"Adventure is a relative term," explains Eric Malone, Costanoa's
director of adventure experiences. "For some people, adventure is
climbing El Capitan. For other people, it's no TV."
Although Malone, a former Outward Bound instructor, has spent years
roughing it in the outdoors, he chose to see this latest trend in
upscale camping not in a snotty fashion, but as a new opportunity
for folks who might not otherwise enjoy an ancient pleasure.
"This creates opportunity for people who may not have the time or
the inclination to go camping," beams Malone. "Now they can have an
adventure escape in nature without sacrificing creature comforts."
Kathy adjusted immediately, clicking through the temperature
control on the mattress warmer for our queen bed and browsing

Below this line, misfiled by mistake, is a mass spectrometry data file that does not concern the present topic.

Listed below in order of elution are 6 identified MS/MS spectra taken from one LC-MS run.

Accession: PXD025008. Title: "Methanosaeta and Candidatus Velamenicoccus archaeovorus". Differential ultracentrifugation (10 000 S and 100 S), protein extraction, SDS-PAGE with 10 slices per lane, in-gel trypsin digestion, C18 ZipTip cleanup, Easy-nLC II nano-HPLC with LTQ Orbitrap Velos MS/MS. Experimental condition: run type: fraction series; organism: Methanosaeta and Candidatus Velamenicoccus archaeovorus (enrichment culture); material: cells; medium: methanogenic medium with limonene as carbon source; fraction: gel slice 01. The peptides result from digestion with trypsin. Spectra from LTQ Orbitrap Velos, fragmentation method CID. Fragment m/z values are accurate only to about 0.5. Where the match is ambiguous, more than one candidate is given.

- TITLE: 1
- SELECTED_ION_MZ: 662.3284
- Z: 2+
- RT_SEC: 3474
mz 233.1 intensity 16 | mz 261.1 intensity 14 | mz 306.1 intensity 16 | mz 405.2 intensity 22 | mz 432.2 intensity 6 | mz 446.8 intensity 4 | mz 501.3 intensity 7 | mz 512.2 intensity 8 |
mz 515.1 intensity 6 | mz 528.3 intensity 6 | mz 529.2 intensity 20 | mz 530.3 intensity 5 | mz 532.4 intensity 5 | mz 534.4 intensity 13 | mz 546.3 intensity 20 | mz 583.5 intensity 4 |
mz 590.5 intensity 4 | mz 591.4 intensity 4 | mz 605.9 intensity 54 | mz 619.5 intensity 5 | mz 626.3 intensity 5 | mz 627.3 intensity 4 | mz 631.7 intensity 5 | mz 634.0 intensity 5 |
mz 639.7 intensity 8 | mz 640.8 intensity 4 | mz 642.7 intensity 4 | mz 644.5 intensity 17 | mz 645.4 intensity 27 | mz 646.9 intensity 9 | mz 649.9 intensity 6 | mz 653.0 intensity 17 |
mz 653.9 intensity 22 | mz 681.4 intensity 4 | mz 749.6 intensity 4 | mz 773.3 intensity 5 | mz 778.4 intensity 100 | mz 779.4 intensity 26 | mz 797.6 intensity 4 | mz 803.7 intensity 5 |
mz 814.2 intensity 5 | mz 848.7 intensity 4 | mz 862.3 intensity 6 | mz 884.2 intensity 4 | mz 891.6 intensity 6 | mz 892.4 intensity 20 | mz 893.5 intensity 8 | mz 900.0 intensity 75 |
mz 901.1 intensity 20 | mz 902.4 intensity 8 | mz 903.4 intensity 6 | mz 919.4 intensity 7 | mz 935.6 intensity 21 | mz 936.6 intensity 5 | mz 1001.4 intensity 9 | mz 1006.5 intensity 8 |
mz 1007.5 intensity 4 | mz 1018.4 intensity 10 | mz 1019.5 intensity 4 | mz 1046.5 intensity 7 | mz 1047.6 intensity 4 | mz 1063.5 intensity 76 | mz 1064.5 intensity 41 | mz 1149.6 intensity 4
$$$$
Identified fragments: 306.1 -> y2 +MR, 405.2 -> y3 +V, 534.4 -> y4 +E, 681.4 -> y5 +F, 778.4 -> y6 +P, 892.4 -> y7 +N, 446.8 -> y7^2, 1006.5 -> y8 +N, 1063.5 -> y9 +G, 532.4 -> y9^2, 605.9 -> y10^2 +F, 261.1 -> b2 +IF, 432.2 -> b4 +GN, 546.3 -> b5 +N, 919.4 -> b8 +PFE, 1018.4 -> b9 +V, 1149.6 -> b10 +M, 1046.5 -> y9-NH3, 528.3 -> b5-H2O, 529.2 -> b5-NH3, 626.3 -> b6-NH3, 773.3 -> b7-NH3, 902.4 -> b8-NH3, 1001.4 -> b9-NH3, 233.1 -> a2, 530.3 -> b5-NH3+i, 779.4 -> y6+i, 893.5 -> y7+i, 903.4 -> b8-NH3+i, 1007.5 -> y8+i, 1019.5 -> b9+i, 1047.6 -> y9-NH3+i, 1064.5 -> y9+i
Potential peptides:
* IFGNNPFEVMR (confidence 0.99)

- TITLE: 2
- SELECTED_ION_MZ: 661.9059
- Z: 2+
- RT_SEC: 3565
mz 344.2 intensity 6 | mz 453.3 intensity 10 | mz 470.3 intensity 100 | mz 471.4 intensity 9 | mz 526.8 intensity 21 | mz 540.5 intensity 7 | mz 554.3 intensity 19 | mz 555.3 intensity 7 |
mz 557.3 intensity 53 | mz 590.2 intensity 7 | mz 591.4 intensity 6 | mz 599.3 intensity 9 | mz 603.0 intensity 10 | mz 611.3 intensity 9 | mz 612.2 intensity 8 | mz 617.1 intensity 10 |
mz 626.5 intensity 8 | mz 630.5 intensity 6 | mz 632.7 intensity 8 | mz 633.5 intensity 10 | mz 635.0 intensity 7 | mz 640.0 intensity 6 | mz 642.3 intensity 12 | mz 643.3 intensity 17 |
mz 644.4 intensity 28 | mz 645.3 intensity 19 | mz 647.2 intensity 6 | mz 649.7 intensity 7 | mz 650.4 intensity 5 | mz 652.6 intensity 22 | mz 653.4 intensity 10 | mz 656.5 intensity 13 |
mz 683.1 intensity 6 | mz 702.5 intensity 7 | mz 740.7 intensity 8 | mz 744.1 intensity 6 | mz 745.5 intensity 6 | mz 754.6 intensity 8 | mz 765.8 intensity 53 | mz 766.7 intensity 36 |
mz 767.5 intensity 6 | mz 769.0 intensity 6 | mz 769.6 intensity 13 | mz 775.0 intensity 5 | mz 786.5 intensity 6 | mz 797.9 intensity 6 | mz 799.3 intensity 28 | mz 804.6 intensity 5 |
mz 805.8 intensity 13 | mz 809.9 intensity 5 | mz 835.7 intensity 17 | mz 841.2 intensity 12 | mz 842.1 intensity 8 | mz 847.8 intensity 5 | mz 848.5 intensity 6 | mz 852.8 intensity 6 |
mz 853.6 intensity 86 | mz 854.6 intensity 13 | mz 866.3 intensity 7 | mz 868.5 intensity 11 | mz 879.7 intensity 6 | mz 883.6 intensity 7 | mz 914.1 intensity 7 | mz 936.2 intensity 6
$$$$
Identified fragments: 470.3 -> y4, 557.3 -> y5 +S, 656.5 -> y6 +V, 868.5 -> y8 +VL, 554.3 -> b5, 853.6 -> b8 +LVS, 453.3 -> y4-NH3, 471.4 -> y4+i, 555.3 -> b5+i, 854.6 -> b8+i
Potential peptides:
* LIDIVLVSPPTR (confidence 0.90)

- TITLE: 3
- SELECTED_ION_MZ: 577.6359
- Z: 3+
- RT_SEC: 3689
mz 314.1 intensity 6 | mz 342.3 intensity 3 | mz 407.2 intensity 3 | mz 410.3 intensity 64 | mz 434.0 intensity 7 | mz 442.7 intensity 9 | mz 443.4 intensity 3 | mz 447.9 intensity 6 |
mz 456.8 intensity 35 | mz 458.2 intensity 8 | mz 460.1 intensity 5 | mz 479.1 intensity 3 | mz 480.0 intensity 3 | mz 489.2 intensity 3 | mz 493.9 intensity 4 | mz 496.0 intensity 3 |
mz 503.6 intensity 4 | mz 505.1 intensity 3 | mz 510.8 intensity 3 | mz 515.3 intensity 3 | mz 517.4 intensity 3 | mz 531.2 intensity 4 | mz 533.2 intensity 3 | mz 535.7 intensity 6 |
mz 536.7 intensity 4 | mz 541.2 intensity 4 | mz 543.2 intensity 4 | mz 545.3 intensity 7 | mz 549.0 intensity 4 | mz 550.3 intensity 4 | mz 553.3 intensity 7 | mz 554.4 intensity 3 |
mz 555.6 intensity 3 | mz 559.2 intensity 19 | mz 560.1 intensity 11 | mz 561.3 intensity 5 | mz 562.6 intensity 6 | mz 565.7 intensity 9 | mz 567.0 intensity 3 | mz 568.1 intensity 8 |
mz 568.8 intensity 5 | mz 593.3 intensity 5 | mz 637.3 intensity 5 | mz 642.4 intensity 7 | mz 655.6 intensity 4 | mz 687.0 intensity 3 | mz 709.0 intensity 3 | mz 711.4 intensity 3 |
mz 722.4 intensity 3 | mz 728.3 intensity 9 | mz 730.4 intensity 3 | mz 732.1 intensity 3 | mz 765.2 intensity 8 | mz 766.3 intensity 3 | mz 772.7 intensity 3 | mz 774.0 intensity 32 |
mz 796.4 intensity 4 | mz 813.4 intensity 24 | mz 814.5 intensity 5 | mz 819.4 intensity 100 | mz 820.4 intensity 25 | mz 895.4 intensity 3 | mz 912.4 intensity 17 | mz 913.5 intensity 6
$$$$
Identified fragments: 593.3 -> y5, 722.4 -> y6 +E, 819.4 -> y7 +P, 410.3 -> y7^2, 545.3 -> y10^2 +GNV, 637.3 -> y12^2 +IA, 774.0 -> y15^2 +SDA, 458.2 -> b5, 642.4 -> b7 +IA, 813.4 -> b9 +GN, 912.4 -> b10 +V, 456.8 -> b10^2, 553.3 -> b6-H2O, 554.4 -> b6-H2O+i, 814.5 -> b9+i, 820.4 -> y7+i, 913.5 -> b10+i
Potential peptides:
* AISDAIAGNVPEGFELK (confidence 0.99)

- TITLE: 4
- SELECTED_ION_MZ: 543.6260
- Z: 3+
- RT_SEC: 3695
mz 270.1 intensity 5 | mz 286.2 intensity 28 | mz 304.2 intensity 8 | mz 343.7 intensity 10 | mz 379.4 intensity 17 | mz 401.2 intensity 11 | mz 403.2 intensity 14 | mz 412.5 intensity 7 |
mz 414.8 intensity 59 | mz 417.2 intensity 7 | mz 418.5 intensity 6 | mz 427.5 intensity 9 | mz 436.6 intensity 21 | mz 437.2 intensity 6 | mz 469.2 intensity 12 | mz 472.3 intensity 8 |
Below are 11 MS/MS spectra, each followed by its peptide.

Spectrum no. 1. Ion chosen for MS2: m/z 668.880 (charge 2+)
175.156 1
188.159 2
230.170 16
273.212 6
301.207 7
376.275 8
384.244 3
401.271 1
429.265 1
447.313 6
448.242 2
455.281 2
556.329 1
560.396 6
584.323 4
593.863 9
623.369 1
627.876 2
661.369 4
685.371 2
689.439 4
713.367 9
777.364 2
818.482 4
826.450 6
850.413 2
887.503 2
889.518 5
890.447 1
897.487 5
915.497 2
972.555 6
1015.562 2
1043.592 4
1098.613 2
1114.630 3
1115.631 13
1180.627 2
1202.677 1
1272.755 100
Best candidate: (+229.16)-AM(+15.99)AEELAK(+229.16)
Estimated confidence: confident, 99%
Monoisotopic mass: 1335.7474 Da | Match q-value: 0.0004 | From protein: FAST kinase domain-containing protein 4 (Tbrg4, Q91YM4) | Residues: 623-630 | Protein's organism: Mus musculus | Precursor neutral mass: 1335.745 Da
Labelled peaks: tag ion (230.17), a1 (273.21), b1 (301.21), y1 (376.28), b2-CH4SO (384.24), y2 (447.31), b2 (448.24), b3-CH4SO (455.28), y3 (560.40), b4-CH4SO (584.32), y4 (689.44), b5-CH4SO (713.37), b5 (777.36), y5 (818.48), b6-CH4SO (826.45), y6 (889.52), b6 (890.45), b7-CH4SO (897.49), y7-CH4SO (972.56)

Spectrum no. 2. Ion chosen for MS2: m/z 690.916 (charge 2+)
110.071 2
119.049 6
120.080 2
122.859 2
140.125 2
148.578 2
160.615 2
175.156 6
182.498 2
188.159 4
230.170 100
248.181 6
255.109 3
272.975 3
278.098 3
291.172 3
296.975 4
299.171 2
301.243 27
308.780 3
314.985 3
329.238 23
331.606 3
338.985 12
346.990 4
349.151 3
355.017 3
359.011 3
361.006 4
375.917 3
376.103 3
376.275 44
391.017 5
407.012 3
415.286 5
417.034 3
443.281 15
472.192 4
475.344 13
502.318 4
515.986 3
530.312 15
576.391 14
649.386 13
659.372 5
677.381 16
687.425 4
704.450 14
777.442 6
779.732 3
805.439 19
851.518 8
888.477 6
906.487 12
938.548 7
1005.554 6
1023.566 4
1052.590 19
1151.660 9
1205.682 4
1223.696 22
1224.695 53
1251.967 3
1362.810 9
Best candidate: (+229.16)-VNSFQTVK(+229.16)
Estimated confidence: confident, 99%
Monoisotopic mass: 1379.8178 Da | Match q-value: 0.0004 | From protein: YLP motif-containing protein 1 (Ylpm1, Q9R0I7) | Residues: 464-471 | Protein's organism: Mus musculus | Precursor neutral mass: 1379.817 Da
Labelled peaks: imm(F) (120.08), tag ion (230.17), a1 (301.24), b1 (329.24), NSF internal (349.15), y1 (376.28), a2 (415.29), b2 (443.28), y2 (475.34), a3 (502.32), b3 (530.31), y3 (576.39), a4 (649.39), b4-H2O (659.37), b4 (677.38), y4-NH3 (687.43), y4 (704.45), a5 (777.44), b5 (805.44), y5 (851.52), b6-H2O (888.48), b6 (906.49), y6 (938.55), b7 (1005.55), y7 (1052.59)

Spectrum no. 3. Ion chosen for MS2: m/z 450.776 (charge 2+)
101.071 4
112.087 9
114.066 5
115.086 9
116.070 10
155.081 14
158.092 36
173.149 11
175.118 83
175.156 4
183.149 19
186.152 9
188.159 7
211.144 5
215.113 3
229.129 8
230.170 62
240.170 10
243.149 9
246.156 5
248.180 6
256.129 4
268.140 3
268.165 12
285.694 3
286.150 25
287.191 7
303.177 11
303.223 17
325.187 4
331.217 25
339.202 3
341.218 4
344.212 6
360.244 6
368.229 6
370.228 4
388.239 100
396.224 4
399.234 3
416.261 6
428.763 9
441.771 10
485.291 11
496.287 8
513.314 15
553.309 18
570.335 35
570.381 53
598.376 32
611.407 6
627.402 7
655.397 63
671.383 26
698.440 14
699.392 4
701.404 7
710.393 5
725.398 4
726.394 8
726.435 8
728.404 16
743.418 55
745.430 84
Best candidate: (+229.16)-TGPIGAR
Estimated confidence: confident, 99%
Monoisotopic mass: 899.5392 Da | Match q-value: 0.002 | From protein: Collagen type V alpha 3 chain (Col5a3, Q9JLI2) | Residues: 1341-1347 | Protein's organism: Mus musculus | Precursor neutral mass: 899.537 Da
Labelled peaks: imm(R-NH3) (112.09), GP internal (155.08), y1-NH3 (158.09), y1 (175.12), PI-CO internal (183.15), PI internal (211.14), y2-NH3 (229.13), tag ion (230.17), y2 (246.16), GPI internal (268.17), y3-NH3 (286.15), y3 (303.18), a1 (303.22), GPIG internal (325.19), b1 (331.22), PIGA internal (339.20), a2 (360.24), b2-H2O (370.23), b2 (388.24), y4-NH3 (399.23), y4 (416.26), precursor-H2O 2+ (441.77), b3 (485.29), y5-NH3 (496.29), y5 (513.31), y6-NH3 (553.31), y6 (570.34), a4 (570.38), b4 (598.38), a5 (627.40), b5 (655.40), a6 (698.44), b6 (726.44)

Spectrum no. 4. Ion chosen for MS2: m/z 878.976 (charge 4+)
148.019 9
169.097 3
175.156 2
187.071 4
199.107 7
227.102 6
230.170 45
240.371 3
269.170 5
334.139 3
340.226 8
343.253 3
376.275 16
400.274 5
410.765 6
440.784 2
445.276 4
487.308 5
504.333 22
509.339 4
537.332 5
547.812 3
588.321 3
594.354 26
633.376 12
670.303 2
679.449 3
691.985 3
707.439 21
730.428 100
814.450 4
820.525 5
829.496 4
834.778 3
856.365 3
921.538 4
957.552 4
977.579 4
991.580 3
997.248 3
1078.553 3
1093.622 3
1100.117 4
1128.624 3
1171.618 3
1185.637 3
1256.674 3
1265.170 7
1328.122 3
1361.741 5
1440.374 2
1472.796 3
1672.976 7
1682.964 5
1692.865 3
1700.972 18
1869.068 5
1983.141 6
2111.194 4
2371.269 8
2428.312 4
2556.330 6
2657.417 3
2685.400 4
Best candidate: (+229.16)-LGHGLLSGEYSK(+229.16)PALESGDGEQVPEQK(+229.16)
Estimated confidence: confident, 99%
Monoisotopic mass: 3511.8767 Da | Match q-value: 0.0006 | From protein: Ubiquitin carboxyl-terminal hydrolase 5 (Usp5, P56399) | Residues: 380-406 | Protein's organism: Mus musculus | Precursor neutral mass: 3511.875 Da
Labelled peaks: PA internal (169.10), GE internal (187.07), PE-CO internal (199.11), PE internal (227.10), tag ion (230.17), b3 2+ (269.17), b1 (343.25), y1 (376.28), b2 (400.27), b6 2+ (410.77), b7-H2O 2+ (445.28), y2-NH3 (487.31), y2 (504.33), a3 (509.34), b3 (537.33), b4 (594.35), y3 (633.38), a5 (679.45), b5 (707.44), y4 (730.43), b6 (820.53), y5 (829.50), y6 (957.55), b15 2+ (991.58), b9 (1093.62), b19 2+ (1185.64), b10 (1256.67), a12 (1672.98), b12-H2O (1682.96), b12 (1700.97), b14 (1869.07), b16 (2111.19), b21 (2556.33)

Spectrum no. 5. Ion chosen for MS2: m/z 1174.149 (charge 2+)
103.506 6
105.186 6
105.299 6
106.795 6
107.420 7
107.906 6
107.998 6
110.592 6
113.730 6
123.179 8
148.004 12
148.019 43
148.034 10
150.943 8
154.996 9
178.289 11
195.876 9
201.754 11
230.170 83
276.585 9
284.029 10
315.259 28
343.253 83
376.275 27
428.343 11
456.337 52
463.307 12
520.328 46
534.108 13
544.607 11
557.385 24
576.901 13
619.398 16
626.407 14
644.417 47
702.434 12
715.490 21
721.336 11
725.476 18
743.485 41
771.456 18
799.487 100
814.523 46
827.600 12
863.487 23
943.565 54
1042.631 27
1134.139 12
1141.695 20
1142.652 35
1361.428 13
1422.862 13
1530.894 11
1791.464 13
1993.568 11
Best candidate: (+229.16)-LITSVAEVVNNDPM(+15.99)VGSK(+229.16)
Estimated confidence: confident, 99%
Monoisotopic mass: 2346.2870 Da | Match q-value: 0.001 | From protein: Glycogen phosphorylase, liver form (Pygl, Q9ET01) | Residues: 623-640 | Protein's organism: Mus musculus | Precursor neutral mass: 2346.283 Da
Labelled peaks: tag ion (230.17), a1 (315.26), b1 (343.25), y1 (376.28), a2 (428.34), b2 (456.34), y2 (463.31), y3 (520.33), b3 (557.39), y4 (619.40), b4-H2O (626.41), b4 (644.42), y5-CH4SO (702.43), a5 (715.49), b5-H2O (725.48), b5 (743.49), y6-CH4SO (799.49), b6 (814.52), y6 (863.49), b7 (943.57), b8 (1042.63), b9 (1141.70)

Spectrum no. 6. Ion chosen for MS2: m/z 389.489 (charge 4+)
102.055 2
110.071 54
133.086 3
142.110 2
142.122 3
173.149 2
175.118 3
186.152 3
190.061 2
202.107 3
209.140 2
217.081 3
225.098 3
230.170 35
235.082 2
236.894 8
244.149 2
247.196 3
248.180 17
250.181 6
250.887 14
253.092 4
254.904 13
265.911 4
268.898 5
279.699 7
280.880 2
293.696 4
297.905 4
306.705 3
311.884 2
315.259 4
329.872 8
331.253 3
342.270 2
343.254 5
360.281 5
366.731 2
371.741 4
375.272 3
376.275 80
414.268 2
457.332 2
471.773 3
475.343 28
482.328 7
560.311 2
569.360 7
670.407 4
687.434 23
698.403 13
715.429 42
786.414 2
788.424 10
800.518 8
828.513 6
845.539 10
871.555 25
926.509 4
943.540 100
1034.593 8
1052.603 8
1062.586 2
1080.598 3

Costanoa's General Store, possibly the only sundry store in the
world that sells locally produced wines and red chile dipping
pretzels. But at first, I found Costanoa a strange place. The tents
- canvas bungalows squatting on raised wood platforms - were
sequestered about the 39-acre property at neat intervals in the
high grass and connected by gravel roads with street signs, making
the place look like a suburb where the landscapers had gone on
strike. Sometimes you would see maids bumping along the road with
cleaning carts and mops. And in the evening, campers wandered about
in white bathrobes, a sort of Hugh Hefnerish version of Night of
the Living Dead. They had probably just donned the terry cloth
robes hanging in their tents to head to the communal bathrooms for
a shower or sauna. Still, that first night I made it a point to
lock our screen door.
Lying in bed, listening to the wind in the pines, I heard something
even more terrifying.
"You may never get me sleeping on the hard ground again," sighed